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The Bruins closed out their preseason slate on Thursday night with a 3-1 win over the Rangers in New York.
It was a sluggish start for the Bruins, who only landed one shot on goal in the opening 20 minutes. But Boston heated up as the game carried on, with Charlie Coyle, Matthew Poitras, and A.J. Greer lighting the lamp en route to the victory at Madison Square Garden.
Jeremy Swayman played the entire game for the Bruins, stopping 22 of the 23 shots that came his way in the win.
Here are a few takeaways and observations from Thursday’s road matchup.
At the risk of sounding redundant from our previous preseason takeaways, let’s run this exercise once again when it comes to Matthew Poitras.
If it looks like an NHL player, skates like an NHL player, and plays like an NHL player … it’s probably an NHL player.
Barring a catastrophic turn of events, it seems set in stone that the 19-year-old center is going to break camp with the Boston Bruins.
The 2022 second-round pick once again made the most of his final preseason contest, giving Boston the lead for good with his third tally of the fall just 1:13 into the third period. He finished with 13:21 of ice time, winning four of his five faceoff opportunities.
Poitras closes out his preseason with five points (three goals, two assists) over five games, with the poised playmaker already displaying a willingness to put more pucks on net in Grade-A ice, rather than instinctively seeking out passing lanes in split-second situations.
At this point, Poitras has done everything asked of him.
“He just seems to be in the right spots,” Montgomery said of Poitras. “He has the puck a lot because he’s always in the right support position. And then when he gets the puck, his poised with the puck — he’s calm beyond his years with the puck.”
He capitalized early on in camp when tasked with skating between some elite play drivers like David Pastrnak and Brad Marchand. He was asked to play in back-to-back games on Monday and Tuesday against the Flyers and Capitals, and delivered with a highlight-reel goal at TD Garden.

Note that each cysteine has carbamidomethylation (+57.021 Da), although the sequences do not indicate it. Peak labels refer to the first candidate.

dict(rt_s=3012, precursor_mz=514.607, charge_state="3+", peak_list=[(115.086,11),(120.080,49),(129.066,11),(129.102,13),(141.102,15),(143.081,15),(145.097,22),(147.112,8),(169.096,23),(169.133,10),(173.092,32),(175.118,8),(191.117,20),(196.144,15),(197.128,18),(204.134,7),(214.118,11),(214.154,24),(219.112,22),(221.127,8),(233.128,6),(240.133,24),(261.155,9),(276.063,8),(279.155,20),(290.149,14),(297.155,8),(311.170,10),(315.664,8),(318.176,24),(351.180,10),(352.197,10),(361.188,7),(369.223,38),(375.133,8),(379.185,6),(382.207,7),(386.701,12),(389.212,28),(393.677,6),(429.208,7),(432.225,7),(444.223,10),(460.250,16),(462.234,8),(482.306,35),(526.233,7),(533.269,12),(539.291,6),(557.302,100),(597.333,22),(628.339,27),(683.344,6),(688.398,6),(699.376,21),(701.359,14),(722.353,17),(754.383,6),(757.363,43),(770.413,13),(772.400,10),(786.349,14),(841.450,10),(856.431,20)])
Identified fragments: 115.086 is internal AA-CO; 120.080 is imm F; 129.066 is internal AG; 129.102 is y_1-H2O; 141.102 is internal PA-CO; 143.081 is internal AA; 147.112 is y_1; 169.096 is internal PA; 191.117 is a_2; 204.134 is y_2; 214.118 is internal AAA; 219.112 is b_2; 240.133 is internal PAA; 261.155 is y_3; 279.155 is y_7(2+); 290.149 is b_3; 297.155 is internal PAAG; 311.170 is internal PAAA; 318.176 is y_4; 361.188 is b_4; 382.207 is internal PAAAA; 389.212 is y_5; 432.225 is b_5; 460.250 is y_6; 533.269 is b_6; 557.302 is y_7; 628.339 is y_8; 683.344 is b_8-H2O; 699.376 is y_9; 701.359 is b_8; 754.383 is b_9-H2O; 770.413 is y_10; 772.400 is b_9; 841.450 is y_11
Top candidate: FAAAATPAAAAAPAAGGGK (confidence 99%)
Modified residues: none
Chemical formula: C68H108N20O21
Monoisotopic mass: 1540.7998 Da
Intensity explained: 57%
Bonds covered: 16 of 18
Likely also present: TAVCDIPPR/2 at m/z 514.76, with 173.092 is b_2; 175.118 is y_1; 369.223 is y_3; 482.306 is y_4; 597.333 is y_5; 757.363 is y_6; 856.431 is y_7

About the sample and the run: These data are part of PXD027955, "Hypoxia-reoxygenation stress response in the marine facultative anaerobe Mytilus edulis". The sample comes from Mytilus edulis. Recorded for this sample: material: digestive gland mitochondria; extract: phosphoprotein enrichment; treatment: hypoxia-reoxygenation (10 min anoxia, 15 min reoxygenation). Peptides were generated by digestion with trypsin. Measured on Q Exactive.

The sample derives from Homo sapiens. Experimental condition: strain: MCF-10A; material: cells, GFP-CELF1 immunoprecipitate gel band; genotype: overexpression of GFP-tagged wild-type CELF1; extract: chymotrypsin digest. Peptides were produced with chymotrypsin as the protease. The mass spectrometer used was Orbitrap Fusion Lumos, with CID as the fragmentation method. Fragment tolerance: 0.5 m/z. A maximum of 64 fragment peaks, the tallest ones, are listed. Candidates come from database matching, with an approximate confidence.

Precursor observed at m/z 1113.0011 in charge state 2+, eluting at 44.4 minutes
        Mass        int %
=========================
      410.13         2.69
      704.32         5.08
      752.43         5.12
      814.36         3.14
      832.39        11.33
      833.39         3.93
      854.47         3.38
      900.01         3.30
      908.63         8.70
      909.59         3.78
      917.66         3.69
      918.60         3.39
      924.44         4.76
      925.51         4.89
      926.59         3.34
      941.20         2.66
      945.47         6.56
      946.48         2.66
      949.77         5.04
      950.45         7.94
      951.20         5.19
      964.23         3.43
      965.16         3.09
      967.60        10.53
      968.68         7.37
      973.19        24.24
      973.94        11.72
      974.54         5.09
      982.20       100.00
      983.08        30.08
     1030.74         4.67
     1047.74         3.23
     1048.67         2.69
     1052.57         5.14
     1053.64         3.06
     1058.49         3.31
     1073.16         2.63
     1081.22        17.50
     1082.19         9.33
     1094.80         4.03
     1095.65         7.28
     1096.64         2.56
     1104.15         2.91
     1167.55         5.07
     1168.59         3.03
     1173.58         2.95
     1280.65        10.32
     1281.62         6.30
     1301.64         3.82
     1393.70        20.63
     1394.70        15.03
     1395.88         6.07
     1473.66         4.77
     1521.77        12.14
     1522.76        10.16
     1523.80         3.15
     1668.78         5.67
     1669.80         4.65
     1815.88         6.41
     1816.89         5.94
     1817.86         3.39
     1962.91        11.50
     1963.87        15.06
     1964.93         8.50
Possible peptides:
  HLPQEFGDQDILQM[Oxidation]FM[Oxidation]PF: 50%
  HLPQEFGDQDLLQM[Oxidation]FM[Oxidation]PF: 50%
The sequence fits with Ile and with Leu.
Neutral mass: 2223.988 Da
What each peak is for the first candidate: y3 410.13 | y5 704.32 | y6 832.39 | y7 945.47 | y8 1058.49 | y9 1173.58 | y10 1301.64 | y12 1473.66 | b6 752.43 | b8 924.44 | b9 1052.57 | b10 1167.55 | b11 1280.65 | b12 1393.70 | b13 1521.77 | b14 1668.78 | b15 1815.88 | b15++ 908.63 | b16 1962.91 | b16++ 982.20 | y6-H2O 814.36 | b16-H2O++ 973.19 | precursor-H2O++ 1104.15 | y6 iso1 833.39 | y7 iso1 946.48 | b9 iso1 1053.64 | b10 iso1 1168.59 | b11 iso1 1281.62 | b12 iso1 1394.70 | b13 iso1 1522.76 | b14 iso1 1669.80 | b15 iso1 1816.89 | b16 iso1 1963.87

And on Thursday, Jim Montgomery opted to slot the promising rookie further down the depth chart to see if he could still drive play next to a pair of potential linemates in Morgan Geekie and Trent Frederic.
Once again, Poitras came through.
The question about whether or not Poitras deserves a spot on Boston’s Opening Night roster has been settled. The real test lies ahead, as Boston will have a nine-game trial in place to see if Poitras has what it takes to stick around in the NHL full-time or eventually get shipped back down to the OHL.
Yeah, I mean, it certainly looks that way,” Montgomery told The Boston Globe’s Kevin Paul Dupont when asked if Poitras has done enough to make the team. “He’s earned the right to stick around for a while, that’s for sure.”
If Poitras is indeed skating with the Bruins on Oct. 11, one potential lineup tweak could see the rookie open the year in a top-six role, with a stronger supporting cast around him helping to ease his way into an 82-game gauntlet.
But even though Charlie Coyle could potentially benefit from such a lineup reshuffle if he bumps back down to 3C, the veteran forward pushed back against said assertion with an impactful game against the Rangers.
Along with opening the scoring for Boston off a slick power-play sequence involving David Pastrnak and Pavel Zacha, Coyle was as advertised as a puck-possession horse in the offensive zone — extending time in the Rangers’ end of the ice by shielding the puck along the boards and driving past opposing skaters.
He even got into a rare scrap with fellow Massachusetts product Jimmy Vesey after he objected to the North Reading native’s hit in the second period.
Regardless of where he slots into the lineup, Coyle should be a key cog up front for the Bruins in 2023-24.
It might have been the Poitras show once again, but the rest of Boston’s young crop of skaters continued to hold their own against the Rangers.
Even though he didn’t figure into the scoresheet, Mason Lohrei formed an effective shutdown tandem alongside Brandon Carlo on Thursday night. Despite having just 28.5% of their faceoffs set in the offensive zone, the Bruins still held a 4-1 edge in shots on goal and outscored New York, 1-0, in Lohrei-Carlo’s 12:40 of 5v5 ice time together.
Lohrei finished with 20:13 of ice time and recorded four blocks in the victory.
It was a quieter night for Johnny Beecher as the 2019 first-round pick tries for a spot on Boston’s checking unit.
But the 22-year-old forward still landed two hits and logged 3:49 of shorthanded ice time against the Rangers, and it still doesn’t seem like his top competitor in veteran Patrick Brown has done enough to necessarily bump him out of the 4C spot.
A lot of the focus has understandably been devoted to younger players like Poitras and Lohrei during preseason action. But Thursday was also a very encouraging performance by a few lineup regulars who had been pretty quiet in Morgan Geekie and Trent Frederic.
Frederic’s strong work along the boards and heads-up passing found Poitras alone in the slot en route to his third-period goal, while Geekie helped set up Greer’s empty-netter with a D-zone clear.
After relinquishing an early goal from Kaapo Kakko, Swayman settled down in short order, stopping nine of the 10 medium and high-danger shots that the Rangers generated. Both he and Linus Ullmark should be ready to go.
Not the strongest showing from Boston’s third D pair of Ian Mitchell and Derek Forbort. Forbort’s poise and toughness on the PK is tough to ignore. Still, it remains to be seen if special-teams acumen is enough to overlook the lackluster results he generates at 5v5 play.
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